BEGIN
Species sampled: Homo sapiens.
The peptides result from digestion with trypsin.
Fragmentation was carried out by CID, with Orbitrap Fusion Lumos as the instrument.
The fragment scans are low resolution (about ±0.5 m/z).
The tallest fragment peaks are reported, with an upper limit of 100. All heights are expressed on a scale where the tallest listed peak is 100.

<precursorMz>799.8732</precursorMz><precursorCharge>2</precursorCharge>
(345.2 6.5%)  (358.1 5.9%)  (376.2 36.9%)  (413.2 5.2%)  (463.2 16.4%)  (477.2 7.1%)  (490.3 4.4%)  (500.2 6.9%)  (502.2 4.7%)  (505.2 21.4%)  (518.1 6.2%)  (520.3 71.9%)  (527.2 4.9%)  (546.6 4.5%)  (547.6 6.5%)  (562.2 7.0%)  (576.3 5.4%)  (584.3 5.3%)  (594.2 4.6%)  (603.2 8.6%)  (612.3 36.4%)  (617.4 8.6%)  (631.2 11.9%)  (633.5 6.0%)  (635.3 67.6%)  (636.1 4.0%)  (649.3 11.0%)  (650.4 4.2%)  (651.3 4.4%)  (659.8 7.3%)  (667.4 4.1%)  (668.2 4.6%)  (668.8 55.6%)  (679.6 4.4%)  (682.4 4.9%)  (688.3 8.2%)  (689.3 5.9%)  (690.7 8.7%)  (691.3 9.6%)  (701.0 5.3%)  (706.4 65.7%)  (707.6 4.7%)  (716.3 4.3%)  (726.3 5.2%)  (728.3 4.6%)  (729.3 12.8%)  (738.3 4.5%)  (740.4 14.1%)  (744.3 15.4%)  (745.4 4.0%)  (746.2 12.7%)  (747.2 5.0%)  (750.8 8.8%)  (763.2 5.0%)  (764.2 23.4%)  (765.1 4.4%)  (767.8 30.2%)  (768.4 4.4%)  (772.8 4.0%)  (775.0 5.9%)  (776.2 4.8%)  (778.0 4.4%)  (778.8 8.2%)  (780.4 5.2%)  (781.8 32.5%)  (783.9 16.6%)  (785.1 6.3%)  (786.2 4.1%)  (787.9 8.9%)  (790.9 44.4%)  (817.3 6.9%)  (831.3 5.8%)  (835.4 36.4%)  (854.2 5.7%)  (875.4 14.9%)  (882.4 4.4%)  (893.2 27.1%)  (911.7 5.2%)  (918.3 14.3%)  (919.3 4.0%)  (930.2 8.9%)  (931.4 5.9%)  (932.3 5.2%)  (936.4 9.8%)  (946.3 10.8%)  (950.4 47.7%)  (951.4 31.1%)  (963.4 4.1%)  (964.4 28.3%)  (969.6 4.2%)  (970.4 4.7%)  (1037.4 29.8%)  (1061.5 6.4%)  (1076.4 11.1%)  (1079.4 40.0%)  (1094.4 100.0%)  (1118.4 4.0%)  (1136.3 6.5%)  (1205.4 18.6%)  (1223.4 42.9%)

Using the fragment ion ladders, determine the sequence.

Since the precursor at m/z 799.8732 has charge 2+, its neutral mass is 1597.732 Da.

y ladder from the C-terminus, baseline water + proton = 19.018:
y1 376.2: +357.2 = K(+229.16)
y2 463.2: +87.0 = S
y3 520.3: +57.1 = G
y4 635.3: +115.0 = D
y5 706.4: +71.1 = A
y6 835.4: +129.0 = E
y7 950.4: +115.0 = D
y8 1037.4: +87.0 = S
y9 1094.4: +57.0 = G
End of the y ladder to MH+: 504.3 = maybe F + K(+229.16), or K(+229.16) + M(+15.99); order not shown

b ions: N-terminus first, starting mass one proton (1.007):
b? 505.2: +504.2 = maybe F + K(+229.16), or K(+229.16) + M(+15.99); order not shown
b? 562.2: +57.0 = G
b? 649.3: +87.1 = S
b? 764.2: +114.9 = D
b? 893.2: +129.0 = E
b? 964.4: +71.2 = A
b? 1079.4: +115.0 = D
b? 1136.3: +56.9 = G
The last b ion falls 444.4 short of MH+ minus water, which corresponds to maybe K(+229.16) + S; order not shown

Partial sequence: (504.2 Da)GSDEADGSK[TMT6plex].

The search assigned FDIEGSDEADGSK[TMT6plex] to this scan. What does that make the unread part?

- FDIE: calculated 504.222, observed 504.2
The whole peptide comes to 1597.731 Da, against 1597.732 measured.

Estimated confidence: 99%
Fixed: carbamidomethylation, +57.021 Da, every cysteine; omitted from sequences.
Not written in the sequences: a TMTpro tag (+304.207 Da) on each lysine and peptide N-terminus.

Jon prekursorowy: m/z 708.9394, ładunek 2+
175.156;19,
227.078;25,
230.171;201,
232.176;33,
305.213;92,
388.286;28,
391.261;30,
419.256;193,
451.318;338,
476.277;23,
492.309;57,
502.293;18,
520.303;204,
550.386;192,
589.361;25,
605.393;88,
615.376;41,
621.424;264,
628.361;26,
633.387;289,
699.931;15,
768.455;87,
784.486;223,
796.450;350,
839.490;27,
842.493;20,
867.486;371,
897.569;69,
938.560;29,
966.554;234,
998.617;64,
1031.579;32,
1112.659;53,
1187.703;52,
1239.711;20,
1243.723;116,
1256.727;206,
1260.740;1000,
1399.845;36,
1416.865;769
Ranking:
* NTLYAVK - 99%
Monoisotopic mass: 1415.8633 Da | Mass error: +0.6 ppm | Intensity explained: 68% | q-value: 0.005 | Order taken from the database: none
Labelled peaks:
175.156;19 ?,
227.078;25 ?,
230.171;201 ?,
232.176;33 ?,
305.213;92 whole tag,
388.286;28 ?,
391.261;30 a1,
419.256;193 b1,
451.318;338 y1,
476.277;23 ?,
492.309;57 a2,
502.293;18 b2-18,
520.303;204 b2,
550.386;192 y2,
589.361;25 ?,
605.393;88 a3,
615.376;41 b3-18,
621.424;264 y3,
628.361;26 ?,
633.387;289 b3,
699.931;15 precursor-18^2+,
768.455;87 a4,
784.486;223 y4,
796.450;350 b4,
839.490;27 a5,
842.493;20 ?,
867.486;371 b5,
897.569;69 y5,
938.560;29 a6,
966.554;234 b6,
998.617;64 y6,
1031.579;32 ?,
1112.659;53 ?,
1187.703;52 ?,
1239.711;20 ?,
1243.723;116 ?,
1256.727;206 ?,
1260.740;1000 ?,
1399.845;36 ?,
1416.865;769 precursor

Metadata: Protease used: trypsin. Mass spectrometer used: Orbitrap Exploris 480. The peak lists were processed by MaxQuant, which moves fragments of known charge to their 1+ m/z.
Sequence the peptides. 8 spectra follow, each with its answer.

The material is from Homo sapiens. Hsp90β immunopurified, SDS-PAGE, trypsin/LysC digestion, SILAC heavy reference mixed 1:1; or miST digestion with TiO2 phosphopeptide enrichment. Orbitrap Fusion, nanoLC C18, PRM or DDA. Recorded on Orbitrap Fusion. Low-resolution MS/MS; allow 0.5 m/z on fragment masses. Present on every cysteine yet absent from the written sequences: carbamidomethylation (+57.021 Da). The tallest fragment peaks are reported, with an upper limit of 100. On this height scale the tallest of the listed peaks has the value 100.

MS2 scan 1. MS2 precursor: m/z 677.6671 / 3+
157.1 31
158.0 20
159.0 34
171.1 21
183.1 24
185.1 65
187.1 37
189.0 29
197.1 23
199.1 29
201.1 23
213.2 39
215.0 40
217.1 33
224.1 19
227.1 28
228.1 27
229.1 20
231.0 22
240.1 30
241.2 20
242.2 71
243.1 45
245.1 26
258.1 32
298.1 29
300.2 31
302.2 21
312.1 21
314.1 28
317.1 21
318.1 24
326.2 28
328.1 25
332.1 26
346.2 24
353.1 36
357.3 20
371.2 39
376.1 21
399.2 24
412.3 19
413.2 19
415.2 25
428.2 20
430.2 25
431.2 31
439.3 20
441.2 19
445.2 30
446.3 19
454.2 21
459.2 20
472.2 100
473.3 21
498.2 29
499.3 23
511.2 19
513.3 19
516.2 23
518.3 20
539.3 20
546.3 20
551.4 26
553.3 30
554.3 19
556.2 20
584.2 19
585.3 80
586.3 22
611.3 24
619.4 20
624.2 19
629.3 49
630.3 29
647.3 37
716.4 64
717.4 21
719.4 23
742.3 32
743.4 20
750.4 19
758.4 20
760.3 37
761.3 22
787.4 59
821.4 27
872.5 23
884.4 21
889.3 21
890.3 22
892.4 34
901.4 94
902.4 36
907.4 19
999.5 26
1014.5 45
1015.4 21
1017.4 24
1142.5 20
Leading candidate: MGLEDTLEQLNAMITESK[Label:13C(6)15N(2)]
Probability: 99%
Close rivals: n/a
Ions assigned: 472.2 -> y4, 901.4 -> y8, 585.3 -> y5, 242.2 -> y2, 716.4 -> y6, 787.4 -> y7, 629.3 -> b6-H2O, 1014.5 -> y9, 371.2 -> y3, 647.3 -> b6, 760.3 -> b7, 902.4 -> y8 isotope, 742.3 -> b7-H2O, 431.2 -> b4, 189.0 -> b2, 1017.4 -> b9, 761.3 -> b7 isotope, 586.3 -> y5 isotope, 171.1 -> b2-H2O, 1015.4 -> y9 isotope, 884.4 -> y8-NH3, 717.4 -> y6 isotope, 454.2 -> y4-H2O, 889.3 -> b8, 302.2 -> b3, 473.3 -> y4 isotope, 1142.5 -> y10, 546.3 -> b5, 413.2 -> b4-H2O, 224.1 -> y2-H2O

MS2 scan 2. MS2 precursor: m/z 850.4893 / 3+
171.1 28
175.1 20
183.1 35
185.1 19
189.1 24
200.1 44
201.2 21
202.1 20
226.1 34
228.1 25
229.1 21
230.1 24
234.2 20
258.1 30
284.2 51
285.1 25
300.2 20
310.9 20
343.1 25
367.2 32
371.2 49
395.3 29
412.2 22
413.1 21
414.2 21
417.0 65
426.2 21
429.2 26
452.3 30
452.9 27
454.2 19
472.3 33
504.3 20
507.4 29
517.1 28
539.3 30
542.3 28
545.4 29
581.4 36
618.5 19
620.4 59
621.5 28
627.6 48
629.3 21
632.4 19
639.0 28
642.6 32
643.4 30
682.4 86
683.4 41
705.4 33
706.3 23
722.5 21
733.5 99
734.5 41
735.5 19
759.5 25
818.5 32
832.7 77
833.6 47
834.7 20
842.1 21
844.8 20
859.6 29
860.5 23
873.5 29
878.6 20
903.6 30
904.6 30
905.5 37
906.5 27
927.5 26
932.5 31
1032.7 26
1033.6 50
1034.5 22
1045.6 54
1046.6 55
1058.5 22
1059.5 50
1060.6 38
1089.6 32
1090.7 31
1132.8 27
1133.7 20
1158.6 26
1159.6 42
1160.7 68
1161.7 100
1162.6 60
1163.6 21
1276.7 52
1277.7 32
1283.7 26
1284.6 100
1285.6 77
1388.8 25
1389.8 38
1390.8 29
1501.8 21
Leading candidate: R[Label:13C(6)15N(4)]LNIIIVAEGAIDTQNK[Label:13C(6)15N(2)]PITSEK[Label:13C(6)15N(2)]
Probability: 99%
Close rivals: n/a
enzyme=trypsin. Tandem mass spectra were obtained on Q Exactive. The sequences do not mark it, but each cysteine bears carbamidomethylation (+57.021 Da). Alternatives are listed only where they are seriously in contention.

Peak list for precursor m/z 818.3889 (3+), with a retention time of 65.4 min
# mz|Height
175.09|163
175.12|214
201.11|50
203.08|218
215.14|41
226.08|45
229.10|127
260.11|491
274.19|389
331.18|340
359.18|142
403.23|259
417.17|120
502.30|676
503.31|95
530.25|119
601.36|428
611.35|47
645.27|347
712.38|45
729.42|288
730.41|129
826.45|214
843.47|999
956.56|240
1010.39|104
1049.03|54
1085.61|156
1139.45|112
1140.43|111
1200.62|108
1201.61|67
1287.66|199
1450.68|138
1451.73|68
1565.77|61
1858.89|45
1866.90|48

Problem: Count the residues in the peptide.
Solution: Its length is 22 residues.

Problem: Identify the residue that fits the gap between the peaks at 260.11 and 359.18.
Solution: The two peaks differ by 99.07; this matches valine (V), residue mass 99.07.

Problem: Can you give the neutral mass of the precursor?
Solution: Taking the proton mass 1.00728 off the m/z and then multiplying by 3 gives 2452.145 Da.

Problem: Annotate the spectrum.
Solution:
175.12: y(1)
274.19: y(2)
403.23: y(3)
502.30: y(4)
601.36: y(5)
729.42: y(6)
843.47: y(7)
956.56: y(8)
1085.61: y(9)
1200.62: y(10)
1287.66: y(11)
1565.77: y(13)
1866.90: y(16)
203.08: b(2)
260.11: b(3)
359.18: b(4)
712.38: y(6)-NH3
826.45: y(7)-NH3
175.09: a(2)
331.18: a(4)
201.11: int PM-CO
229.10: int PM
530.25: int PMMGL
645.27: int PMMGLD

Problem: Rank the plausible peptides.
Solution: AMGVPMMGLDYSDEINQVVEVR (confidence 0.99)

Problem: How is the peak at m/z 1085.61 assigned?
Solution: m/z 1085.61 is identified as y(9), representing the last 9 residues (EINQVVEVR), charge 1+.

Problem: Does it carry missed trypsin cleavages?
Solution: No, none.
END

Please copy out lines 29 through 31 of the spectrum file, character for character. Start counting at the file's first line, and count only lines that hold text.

b? 1136.3: +56.9 = G
The last b ion falls 444.4 short of MH+ minus water, which corresponds to maybe K(+229.16) + S; order not shown

Partial sequence: (504.2 Da)GSDEADGSK[TMT6plex].